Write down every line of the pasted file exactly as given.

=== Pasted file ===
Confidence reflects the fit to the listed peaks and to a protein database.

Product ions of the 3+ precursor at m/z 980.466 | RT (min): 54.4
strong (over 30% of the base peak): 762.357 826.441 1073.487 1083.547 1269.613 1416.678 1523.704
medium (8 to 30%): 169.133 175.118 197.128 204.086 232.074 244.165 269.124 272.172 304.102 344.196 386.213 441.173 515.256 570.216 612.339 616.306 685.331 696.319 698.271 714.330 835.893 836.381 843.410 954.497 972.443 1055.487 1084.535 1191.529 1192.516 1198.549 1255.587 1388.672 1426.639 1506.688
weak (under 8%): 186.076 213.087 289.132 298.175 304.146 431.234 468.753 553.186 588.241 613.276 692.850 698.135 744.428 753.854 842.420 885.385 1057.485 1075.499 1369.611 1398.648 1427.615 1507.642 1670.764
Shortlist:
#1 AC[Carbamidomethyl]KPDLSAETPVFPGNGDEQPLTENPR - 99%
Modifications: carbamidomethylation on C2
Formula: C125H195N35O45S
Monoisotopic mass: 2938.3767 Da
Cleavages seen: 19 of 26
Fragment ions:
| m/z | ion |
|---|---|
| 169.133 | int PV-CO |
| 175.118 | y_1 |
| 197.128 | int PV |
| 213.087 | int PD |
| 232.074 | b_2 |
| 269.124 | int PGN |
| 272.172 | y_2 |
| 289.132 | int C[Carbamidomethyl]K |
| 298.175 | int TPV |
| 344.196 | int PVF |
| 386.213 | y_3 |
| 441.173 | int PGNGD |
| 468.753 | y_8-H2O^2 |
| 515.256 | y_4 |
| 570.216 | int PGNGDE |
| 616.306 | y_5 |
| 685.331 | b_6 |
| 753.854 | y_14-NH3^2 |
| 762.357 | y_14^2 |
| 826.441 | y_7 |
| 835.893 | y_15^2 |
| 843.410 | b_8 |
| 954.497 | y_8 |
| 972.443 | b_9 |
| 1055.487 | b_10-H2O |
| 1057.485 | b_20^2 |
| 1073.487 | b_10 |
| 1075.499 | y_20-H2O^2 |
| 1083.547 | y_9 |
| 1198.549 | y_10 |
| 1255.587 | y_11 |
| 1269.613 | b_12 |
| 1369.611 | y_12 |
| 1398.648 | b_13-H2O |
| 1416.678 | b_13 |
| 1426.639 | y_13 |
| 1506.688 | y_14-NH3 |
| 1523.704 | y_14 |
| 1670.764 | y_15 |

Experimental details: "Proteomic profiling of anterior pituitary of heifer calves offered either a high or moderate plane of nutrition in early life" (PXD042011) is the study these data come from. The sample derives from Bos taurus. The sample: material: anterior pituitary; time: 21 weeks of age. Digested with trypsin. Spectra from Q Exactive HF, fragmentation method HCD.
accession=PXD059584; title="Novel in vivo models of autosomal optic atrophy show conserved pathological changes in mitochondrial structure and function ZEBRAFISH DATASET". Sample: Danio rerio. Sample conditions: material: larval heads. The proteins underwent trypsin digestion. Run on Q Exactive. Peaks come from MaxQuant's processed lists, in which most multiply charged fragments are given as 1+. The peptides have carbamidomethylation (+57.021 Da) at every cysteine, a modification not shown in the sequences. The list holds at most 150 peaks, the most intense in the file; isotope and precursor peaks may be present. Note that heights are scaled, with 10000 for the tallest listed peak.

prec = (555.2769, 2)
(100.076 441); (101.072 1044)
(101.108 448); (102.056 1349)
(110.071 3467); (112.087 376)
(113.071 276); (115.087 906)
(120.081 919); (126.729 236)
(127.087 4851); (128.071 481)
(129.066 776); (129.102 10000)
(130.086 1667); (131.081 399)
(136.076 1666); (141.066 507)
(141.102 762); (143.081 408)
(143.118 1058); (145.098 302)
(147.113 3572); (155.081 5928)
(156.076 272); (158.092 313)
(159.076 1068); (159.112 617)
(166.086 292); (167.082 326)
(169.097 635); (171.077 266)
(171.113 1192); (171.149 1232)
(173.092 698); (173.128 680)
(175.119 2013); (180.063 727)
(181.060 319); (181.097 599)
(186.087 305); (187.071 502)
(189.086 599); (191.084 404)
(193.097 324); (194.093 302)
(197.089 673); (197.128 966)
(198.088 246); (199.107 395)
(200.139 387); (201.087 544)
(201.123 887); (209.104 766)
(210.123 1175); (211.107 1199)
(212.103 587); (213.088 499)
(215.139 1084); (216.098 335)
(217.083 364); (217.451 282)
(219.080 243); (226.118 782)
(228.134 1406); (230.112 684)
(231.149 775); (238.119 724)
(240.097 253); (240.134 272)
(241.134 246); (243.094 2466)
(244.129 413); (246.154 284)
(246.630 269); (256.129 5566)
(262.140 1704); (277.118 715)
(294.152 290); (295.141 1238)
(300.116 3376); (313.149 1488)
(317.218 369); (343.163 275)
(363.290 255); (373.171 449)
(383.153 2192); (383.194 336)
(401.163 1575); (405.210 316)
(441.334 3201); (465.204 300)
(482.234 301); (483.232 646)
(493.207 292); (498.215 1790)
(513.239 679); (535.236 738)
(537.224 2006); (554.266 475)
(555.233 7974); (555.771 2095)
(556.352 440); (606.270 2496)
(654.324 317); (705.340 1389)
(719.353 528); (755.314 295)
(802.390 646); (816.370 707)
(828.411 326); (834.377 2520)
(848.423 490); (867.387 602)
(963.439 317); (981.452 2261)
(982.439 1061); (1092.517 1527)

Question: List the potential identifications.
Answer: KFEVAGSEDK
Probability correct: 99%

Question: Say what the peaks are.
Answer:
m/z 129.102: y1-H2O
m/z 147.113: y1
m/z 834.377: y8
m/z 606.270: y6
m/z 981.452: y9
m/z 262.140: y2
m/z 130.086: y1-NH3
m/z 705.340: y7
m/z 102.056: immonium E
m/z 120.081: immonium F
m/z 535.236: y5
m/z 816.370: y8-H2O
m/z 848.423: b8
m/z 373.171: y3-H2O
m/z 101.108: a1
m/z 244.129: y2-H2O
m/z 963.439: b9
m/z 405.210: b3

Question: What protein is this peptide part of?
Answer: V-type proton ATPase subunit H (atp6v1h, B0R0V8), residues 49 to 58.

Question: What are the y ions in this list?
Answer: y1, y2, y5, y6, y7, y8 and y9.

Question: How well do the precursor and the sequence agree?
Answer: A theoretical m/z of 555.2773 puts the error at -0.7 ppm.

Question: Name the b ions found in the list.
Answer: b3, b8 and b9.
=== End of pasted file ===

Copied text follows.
Confidence reflects the fit to the listed peaks and to a protein database.

Product ions of the 3+ precursor at m/z 980.466 | RT (min): 54.4
strong (over 30% of the base peak): 762.357 826.441 1073.487 1083.547 1269.613 1416.678 1523.704
medium (8 to 30%): 169.133 175.118 197.128 204.086 232.074 244.165 269.124 272.172 304.102 344.196 386.213 441.173 515.256 570.216 612.339 616.306 685.331 696.319 698.271 714.330 835.893 836.381 843.410 954.497 972.443 1055.487 1084.535 1191.529 1192.516 1198.549 1255.587 1388.672 1426.639 1506.688
weak (under 8%): 186.076 213.087 289.132 298.175 304.146 431.234 468.753 553.186 588.241 613.276 692.850 698.135 744.428 753.854 842.420 885.385 1057.485 1075.499 1369.611 1398.648 1427.615 1507.642 1670.764
Shortlist:
#1 AC[Carbamidomethyl]KPDLSAETPVFPGNGDEQPLTENPR - 99%
Modifications: carbamidomethylation on C2
Formula: C125H195N35O45S
Monoisotopic mass: 2938.3767 Da
Cleavages seen: 19 of 26
Fragment ions:
| m/z | ion |
|---|---|
| 169.133 | int PV-CO |
| 175.118 | y_1 |
| 197.128 | int PV |
| 213.087 | int PD |
| 232.074 | b_2 |
| 269.124 | int PGN |
| 272.172 | y_2 |
| 289.132 | int C[Carbamidomethyl]K |
| 298.175 | int TPV |
| 344.196 | int PVF |
| 386.213 | y_3 |
| 441.173 | int PGNGD |
| 468.753 | y_8-H2O^2 |
| 515.256 | y_4 |
| 570.216 | int PGNGDE |
| 616.306 | y_5 |
| 685.331 | b_6 |
| 753.854 | y_14-NH3^2 |
| 762.357 | y_14^2 |
| 826.441 | y_7 |
| 835.893 | y_15^2 |
| 843.410 | b_8 |
| 954.497 | y_8 |
| 972.443 | b_9 |
| 1055.487 | b_10-H2O |
| 1057.485 | b_20^2 |
| 1073.487 | b_10 |
| 1075.499 | y_20-H2O^2 |
| 1083.547 | y_9 |
| 1198.549 | y_10 |
| 1255.587 | y_11 |
| 1269.613 | b_12 |
| 1369.611 | y_12 |
| 1398.648 | b_13-H2O |
| 1416.678 | b_13 |
| 1426.639 | y_13 |
| 1506.688 | y_14-NH3 |
| 1523.704 | y_14 |
| 1670.764 | y_15 |

Experimental details: "Proteomic profiling of anterior pituitary of heifer calves offered either a high or moderate plane of nutrition in early life" (PXD042011) is the study these data come from. The sample derives from Bos taurus. The sample: material: anterior pituitary; time: 21 weeks of age. Digested with trypsin. Spectra from Q Exactive HF, fragmentation method HCD.
accession=PXD059584; title="Novel in vivo models of autosomal optic atrophy show conserved pathological changes in mitochondrial structure and function ZEBRAFISH DATASET". Sample: Danio rerio. Sample conditions: material: larval heads. The proteins underwent trypsin digestion. Run on Q Exactive. Peaks come from MaxQuant's processed lists, in which most multiply charged fragments are given as 1+. The peptides have carbamidomethylation (+57.021 Da) at every cysteine, a modification not shown in the sequences. The list holds at most 150 peaks, the most intense in the file; isotope and precursor peaks may be present. Note that heights are scaled, with 10000 for the tallest listed peak.

prec = (555.2769, 2)
(100.076 441); (101.072 1044)
(101.108 448); (102.056 1349)
(110.071 3467); (112.087 376)
(113.071 276); (115.087 906)
(120.081 919); (126.729 236)
(127.087 4851); (128.071 481)
(129.066 776); (129.102 10000)
(130.086 1667); (131.081 399)
(136.076 1666); (141.066 507)
(141.102 762); (143.081 408)
(143.118 1058); (145.098 302)
(147.113 3572); (155.081 5928)
(156.076 272); (158.092 313)
(159.076 1068); (159.112 617)
(166.086 292); (167.082 326)
(169.097 635); (171.077 266)
(171.113 1192); (171.149 1232)
(173.092 698); (173.128 680)
(175.119 2013); (180.063 727)
(181.060 319); (181.097 599)
(186.087 305); (187.071 502)
(189.086 599); (191.084 404)
(193.097 324); (194.093 302)
(197.089 673); (197.128 966)
(198.088 246); (199.107 395)
(200.139 387); (201.087 544)
(201.123 887); (209.104 766)
(210.123 1175); (211.107 1199)
(212.103 587); (213.088 499)
(215.139 1084); (216.098 335)
(217.083 364); (217.451 282)
(219.080 243); (226.118 782)
(228.134 1406); (230.112 684)
(231.149 775); (238.119 724)
(240.097 253); (240.134 272)
(241.134 246); (243.094 2466)
(244.129 413); (246.154 284)
(246.630 269); (256.129 5566)
(262.140 1704); (277.118 715)
(294.152 290); (295.141 1238)
(300.116 3376); (313.149 1488)
(317.218 369); (343.163 275)
(363.290 255); (373.171 449)
(383.153 2192); (383.194 336)
(401.163 1575); (405.210 316)
(441.334 3201); (465.204 300)
(482.234 301); (483.232 646)
(493.207 292); (498.215 1790)
(513.239 679); (535.236 738)
(537.224 2006); (554.266 475)
(555.233 7974); (555.771 2095)
(556.352 440); (606.270 2496)
(654.324 317); (705.340 1389)
(719.353 528); (755.314 295)
(802.390 646); (816.370 707)
(828.411 326); (834.377 2520)
(848.423 490); (867.387 602)
(963.439 317); (981.452 2261)
(982.439 1061); (1092.517 1527)

Question: List the potential identifications.
Answer: KFEVAGSEDK
Probability correct: 99%

Question: Say what the peaks are.
Answer:
m/z 129.102: y1-H2O
m/z 147.113: y1
m/z 834.377: y8
m/z 606.270: y6
m/z 981.452: y9
m/z 262.140: y2
m/z 130.086: y1-NH3
m/z 705.340: y7
m/z 102.056: immonium E
m/z 120.081: immonium F
m/z 535.236: y5
m/z 816.370: y8-H2O
m/z 848.423: b8
m/z 373.171: y3-H2O
m/z 101.108: a1
m/z 244.129: y2-H2O
m/z 963.439: b9
m/z 405.210: b3

Question: What protein is this peptide part of?
Answer: V-type proton ATPase subunit H (atp6v1h, B0R0V8), residues 49 to 58.

Question: What are the y ions in this list?
Answer: y1, y2, y5, y6, y7, y8 and y9.

Question: How well do the precursor and the sequence agree?
Answer: A theoretical m/z of 555.2773 puts the error at -0.7 ppm.

Question: Name the b ions found in the list.
Answer: b3, b8 and b9.